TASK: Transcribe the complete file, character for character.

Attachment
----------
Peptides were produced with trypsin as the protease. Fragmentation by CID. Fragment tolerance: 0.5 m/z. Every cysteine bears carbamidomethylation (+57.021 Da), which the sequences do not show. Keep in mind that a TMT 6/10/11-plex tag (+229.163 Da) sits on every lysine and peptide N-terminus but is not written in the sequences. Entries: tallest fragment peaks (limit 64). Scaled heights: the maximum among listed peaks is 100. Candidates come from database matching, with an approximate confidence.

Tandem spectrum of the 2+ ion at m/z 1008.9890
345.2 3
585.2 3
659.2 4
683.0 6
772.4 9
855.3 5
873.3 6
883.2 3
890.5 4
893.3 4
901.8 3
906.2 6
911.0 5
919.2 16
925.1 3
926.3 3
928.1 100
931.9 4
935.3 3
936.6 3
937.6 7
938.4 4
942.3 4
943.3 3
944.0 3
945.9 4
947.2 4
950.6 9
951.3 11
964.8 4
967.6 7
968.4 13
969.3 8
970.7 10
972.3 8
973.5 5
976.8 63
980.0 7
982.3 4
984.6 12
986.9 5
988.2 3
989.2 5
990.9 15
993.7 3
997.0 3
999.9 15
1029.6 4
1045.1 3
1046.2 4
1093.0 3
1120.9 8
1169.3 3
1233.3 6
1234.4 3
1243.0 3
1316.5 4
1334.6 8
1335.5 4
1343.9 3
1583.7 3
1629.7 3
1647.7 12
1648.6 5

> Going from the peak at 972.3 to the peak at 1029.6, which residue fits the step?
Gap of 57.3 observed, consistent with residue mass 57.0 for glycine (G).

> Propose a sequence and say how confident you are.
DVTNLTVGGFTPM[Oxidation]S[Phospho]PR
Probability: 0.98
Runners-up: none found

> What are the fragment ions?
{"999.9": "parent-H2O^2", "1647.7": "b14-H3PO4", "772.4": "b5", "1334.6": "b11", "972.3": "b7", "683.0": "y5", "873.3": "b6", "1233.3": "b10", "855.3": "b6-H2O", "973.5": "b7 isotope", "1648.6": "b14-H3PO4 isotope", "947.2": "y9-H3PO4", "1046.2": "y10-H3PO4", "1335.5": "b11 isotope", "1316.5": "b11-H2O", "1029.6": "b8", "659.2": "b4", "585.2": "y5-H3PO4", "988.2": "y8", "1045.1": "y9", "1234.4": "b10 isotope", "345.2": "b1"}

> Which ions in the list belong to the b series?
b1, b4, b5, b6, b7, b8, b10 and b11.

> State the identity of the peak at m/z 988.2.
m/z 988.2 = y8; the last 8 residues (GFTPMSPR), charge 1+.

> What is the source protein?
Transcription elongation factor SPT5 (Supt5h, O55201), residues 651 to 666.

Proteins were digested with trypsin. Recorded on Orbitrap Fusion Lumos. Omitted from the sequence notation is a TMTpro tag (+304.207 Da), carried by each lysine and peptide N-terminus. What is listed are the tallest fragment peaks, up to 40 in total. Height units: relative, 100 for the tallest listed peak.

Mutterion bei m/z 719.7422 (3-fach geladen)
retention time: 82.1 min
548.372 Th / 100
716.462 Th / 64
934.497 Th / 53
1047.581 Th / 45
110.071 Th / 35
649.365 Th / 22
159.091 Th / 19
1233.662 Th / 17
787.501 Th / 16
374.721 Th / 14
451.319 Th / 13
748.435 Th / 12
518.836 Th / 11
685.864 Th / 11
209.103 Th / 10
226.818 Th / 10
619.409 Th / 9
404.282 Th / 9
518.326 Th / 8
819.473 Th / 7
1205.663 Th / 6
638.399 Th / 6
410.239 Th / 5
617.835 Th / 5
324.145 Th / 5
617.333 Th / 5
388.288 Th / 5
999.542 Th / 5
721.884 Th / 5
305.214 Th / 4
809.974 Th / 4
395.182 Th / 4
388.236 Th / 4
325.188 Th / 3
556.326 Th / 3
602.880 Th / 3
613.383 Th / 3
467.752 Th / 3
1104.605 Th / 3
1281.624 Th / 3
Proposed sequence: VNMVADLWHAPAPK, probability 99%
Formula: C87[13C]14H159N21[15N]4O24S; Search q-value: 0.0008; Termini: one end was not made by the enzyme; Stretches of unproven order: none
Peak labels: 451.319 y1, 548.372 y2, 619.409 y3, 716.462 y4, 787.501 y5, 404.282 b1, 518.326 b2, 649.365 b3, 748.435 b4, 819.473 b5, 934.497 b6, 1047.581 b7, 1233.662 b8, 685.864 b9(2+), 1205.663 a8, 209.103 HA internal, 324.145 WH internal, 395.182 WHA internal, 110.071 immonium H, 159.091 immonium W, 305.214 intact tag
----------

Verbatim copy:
Peptides were produced with trypsin as the protease. Fragmentation by CID. Fragment tolerance: 0.5 m/z. Every cysteine bears carbamidomethylation (+57.021 Da), which the sequences do not show. Keep in mind that a TMT 6/10/11-plex tag (+229.163 Da) sits on every lysine and peptide N-terminus but is not written in the sequences. Entries: tallest fragment peaks (limit 64). Scaled heights: the maximum among listed peaks is 100. Candidates come from database matching, with an approximate confidence.

Tandem spectrum of the 2+ ion at m/z 1008.9890
345.2 3
585.2 3
659.2 4
683.0 6
772.4 9
855.3 5
873.3 6
883.2 3
890.5 4
893.3 4
901.8 3
906.2 6
911.0 5
919.2 16
925.1 3
926.3 3
928.1 100
931.9 4
935.3 3
936.6 3
937.6 7
938.4 4
942.3 4
943.3 3
944.0 3
945.9 4
947.2 4
950.6 9
951.3 11
964.8 4
967.6 7
968.4 13
969.3 8
970.7 10
972.3 8
973.5 5
976.8 63
980.0 7
982.3 4
984.6 12
986.9 5
988.2 3
989.2 5
990.9 15
993.7 3
997.0 3
999.9 15
1029.6 4
1045.1 3
1046.2 4
1093.0 3
1120.9 8
1169.3 3
1233.3 6
1234.4 3
1243.0 3
1316.5 4
1334.6 8
1335.5 4
1343.9 3
1583.7 3
1629.7 3
1647.7 12
1648.6 5

> Going from the peak at 972.3 to the peak at 1029.6, which residue fits the step?
Gap of 57.3 observed, consistent with residue mass 57.0 for glycine (G).

> Propose a sequence and say how confident you are.
DVTNLTVGGFTPM[Oxidation]S[Phospho]PR
Probability: 0.98
Runners-up: none found

> What are the fragment ions?
{"999.9": "parent-H2O^2", "1647.7": "b14-H3PO4", "772.4": "b5", "1334.6": "b11", "972.3": "b7", "683.0": "y5", "873.3": "b6", "1233.3": "b10", "855.3": "b6-H2O", "973.5": "b7 isotope", "1648.6": "b14-H3PO4 isotope", "947.2": "y9-H3PO4", "1046.2": "y10-H3PO4", "1335.5": "b11 isotope", "1316.5": "b11-H2O", "1029.6": "b8", "659.2": "b4", "585.2": "y5-H3PO4", "988.2": "y8", "1045.1": "y9", "1234.4": "b10 isotope", "345.2": "b1"}

> Which ions in the list belong to the b series?
b1, b4, b5, b6, b7, b8, b10 and b11.

> State the identity of the peak at m/z 988.2.
m/z 988.2 = y8; the last 8 residues (GFTPMSPR), charge 1+.

> What is the source protein?
Transcription elongation factor SPT5 (Supt5h, O55201), residues 651 to 666.

Proteins were digested with trypsin. Recorded on Orbitrap Fusion Lumos. Omitted from the sequence notation is a TMTpro tag (+304.207 Da), carried by each lysine and peptide N-terminus. What is listed are the tallest fragment peaks, up to 40 in total. Height units: relative, 100 for the tallest listed peak.

Mutterion bei m/z 719.7422 (3-fach geladen)
retention time: 82.1 min
548.372 Th / 100
716.462 Th / 64
934.497 Th / 53
1047.581 Th / 45
110.071 Th / 35
649.365 Th / 22
159.091 Th / 19
1233.662 Th / 17
787.501 Th / 16
374.721 Th / 14
451.319 Th / 13
748.435 Th / 12
518.836 Th / 11
685.864 Th / 11
209.103 Th / 10
226.818 Th / 10
619.409 Th / 9
404.282 Th / 9
518.326 Th / 8
819.473 Th / 7
1205.663 Th / 6
638.399 Th / 6
410.239 Th / 5
617.835 Th / 5
324.145 Th / 5
617.333 Th / 5
388.288 Th / 5
999.542 Th / 5
721.884 Th / 5
305.214 Th / 4
809.974 Th / 4
395.182 Th / 4
388.236 Th / 4
325.188 Th / 3
556.326 Th / 3
602.880 Th / 3
613.383 Th / 3
467.752 Th / 3
1104.605 Th / 3
1281.624 Th / 3
Proposed sequence: VNMVADLWHAPAPK, probability 99%
Formula: C87[13C]14H159N21[15N]4O24S; Search q-value: 0.0008; Termini: one end was not made by the enzyme; Stretches of unproven order: none
Peak labels: 451.319 y1, 548.372 y2, 619.409 y3, 716.462 y4, 787.501 y5, 404.282 b1, 518.326 b2, 649.365 b3, 748.435 b4, 819.473 b5, 934.497 b6, 1047.581 b7, 1233.662 b8, 685.864 b9(2+), 1205.663 a8, 209.103 HA internal, 324.145 WH internal, 395.182 WHA internal, 110.071 immonium H, 159.091 immonium W, 305.214 intact tag